Amazon has sold perhaps 3-5m Kindles in 33 months – Apple sold 3m iPads in the first three months and 3m of the iPhone 4 in the first three weeks. Amazon might look as though it is on the back foot, but as this week’s £109 Kindle shows, the game isn’t over yet
We expect the ebook market to splinter, with tablets, ereaders and smartphones all playing important parts for different genres and demographics. This makes control of the Kindle platform a key advantage for Amazon
|Media||28 July 2010|
Apple, Android and tablet market share
Apple has now sold 25m iPads since launch, worth $15bn, and will probably sell 40-50m in 2011. Competing tablets have sold perhaps 2-3m in total so far and will not be competitive with the iPad until 2012 at the earliest
Android phones are now far outselling iPhones, but benefit from a narrower user experience gap and from selling at a half of the price. Android tablets must compete with the iPad at the same or higher price points, a far harder task. We believe it is possible the iPad will retain a 50%+ share
Media companies have veered from euphoria to outrage when contemplating the iPad and its autocratic creator. Android offers them little chance of either in the near future
|Mobile, Telecoms, Technology, Media||13 July 2011|
Apple, price and market share
Apple’s numbers have got so good they’re bad: after growing at over 50% for two years, relative revenue growth has, inevitably, slowed. The products remain very strong, and direct competitors continue to have little impact. (Apple’s mobile phone market share has never been higher, for example.) However, the premium phone market itself, which the iPhone dominates, is at a potential tipping point.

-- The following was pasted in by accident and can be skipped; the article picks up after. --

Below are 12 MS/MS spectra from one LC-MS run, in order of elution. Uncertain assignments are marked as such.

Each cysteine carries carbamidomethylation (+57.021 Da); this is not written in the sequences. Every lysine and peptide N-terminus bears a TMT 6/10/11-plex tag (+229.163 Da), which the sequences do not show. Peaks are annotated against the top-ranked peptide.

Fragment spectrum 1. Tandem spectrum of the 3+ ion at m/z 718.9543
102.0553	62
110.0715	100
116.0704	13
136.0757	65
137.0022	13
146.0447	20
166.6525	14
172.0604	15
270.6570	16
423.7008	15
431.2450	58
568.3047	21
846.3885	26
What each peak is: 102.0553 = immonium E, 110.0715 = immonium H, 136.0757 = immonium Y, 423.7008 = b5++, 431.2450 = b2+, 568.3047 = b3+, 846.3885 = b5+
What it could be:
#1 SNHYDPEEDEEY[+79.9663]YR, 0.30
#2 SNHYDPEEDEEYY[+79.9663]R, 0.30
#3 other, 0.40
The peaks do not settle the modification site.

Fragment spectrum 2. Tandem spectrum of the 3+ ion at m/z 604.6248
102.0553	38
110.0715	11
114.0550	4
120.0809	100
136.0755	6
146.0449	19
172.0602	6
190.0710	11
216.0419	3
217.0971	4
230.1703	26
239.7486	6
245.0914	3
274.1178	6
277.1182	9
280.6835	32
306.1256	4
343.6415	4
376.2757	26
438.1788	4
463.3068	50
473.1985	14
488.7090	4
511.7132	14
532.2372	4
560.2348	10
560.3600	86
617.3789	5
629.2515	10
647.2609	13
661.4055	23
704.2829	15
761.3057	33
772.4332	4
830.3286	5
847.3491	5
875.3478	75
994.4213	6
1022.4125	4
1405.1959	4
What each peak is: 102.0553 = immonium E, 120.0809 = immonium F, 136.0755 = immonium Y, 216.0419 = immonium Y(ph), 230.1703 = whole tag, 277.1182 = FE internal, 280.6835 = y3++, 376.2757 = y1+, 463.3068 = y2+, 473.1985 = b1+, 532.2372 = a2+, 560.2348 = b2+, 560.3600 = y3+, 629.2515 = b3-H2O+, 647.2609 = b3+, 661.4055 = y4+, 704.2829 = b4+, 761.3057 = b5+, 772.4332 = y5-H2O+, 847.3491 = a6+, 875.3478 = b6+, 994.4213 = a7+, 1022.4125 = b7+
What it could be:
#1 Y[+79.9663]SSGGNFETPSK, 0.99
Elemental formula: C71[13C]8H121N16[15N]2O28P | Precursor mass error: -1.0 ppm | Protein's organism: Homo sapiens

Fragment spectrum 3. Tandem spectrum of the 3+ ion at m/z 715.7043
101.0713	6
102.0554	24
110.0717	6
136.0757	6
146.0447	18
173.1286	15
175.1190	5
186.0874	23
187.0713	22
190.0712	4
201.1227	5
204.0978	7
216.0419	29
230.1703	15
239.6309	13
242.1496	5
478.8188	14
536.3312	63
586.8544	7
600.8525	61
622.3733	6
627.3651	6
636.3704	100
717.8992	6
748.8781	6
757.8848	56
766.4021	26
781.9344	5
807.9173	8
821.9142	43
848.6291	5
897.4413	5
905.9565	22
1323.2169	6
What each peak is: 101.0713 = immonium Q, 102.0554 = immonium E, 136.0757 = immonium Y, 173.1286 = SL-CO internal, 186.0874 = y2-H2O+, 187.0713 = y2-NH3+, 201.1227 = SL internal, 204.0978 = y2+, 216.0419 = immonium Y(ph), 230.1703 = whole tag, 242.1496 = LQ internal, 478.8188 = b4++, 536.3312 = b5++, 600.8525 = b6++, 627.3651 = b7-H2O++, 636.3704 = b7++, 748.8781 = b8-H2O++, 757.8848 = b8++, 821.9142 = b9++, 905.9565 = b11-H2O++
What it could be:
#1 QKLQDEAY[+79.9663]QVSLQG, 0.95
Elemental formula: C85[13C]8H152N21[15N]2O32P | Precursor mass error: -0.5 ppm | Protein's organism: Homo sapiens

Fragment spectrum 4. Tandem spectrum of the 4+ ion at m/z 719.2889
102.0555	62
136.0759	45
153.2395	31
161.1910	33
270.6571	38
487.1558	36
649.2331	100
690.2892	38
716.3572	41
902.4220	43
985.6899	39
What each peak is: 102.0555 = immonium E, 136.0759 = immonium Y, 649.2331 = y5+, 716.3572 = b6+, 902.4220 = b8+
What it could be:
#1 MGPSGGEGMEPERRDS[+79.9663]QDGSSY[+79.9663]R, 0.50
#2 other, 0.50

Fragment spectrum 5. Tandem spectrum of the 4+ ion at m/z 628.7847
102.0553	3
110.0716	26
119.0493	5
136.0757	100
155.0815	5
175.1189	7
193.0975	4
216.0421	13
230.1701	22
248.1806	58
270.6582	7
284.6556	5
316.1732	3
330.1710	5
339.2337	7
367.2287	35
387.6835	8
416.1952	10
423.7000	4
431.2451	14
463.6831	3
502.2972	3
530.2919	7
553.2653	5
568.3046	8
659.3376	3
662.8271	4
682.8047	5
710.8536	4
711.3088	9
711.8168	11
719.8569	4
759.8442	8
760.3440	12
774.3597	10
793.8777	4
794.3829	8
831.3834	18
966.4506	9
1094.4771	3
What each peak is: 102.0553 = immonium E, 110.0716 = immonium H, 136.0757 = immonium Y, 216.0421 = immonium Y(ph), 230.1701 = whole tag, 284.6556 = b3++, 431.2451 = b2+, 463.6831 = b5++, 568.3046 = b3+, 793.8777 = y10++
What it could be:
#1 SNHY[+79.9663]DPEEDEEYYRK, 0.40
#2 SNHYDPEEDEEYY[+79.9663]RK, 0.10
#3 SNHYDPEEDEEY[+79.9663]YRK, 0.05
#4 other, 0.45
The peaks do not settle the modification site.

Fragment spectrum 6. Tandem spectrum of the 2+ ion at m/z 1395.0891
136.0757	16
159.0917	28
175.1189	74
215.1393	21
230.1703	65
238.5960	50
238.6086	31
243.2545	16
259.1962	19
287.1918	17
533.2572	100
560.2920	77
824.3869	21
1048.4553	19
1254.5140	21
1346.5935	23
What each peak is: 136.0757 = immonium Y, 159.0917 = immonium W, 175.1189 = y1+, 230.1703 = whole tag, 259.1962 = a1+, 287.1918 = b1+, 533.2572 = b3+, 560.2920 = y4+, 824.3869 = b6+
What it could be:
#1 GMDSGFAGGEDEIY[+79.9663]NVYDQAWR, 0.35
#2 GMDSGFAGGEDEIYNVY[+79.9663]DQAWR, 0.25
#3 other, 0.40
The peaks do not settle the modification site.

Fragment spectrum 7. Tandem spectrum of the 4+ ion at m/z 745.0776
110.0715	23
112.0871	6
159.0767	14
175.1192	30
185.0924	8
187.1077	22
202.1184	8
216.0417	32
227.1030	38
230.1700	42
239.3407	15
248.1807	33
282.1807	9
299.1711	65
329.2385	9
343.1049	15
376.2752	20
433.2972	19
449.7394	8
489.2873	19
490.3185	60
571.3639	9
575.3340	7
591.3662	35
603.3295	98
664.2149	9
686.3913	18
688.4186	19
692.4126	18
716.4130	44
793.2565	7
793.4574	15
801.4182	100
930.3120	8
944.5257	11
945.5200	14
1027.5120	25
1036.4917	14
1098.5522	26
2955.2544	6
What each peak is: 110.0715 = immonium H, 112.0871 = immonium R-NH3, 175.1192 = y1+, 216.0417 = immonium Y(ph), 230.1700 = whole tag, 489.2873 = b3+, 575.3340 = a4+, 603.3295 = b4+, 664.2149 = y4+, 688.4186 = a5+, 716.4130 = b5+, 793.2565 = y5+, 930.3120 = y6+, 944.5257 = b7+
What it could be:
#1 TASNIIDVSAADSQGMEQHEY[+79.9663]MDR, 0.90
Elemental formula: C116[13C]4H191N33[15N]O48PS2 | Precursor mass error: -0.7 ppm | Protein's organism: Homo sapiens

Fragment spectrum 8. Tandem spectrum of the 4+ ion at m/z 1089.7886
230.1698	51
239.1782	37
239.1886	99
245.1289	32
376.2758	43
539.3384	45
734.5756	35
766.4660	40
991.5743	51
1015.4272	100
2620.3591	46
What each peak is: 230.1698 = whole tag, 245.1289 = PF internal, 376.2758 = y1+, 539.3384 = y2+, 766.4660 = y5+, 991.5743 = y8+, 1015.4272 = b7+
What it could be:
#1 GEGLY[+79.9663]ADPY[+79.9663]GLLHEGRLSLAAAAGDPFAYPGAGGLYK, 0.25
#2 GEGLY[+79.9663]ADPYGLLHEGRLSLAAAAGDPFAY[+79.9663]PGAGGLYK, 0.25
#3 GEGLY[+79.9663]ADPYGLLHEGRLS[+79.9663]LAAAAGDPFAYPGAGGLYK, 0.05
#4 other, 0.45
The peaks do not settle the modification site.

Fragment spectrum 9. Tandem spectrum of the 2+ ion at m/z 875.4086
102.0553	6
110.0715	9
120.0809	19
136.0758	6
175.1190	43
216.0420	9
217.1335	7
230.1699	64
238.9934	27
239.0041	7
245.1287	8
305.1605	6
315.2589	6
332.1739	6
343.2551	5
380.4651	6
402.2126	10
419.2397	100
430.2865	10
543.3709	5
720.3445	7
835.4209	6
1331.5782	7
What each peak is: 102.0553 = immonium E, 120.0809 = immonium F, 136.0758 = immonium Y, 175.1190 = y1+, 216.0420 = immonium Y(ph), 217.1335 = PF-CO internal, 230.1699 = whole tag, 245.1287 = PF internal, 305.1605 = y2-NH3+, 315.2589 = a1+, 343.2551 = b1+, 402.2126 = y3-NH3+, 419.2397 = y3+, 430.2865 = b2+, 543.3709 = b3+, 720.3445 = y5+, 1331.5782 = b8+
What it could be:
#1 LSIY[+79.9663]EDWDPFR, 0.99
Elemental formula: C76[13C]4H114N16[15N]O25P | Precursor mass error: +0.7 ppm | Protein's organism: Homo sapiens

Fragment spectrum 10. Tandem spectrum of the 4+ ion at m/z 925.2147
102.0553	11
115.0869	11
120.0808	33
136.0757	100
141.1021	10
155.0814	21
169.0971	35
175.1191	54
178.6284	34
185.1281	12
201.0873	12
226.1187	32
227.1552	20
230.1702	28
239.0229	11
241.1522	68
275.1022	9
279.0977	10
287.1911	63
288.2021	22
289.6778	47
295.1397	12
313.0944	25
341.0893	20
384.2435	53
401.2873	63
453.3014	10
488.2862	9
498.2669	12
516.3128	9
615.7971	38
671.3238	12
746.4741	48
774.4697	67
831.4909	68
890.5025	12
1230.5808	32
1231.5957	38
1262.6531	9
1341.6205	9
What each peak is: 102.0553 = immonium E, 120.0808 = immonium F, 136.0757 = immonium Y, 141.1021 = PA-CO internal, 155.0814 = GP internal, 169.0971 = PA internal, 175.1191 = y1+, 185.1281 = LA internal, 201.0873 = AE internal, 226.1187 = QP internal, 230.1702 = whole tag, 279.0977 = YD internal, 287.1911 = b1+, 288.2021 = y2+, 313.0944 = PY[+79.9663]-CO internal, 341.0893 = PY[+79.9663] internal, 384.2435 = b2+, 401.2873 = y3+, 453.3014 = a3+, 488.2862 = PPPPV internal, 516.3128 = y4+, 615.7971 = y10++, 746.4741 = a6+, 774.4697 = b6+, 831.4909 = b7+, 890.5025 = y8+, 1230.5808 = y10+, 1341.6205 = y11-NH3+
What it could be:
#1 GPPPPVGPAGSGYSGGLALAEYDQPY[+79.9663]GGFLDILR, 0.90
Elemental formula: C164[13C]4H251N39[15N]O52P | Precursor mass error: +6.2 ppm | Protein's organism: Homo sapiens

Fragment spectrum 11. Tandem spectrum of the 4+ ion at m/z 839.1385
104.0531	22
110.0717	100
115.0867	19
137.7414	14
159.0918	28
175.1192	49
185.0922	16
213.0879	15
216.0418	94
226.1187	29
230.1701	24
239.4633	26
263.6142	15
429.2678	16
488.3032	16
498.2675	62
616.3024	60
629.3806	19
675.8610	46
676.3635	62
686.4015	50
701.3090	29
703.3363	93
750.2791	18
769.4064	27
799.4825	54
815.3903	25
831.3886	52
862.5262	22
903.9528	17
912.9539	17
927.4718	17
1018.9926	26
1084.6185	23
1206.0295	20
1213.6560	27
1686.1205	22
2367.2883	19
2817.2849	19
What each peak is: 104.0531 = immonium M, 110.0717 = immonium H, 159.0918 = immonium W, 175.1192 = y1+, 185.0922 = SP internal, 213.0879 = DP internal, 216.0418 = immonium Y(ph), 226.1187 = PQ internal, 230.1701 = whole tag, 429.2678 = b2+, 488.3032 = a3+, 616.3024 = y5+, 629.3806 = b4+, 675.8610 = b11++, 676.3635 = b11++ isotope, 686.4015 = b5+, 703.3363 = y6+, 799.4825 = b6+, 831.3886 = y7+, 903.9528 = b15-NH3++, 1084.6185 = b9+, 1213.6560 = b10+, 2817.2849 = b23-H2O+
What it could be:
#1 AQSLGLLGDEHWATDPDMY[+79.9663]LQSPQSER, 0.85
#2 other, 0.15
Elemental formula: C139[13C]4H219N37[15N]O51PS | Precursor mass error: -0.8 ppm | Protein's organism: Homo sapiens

|Mobile, Telecoms, Technology, Media||28 April 2013|
Apple, Samsung, Patents and Android
A US jury has found Samsung infringed Apple’s patents with Android products and awarded $1bn damages. This is 17% of Samsung’s Q2 operating profit and would be crippling to any other Android OEM: it sends ripples of uncertainty through the ecosystem.
We expect the verdict to accelerate IP licensing between Apple and other Android OEMs, with Apple (like Nokia and other IP holders) levying a fee per device, though Google’s ownership of Motorola may mitigate this somewhat.
However, major changes in the Android proposition are unlikely to be necessary, and as long as the iPhone ASP is $650 and Android is $300 or below, market share is unlikely to shift much. Absent a cheaper iPhone, Android will continue to outsell iPhone 3:1 at much lower prices, especially outside the USA.
|Technology, Telecoms||30 August 2012|
Apple, television and disruption
The Apple rumour mill turns to television, with widespread speculation that Apple will shortly announce… something, that will offer a different approach to the TV experience.
However, if Apple distributes TV content in new ways, it will need to work with existing channels and often pay providers, who are unlikely to enable fundamental disruption to their business models.
We see plenty of scope for Apple to make a great TV product – which need not necessarily be an actual television. But we see far less scope for it to break apart the value chain of TV content – and Apple doesn’t need to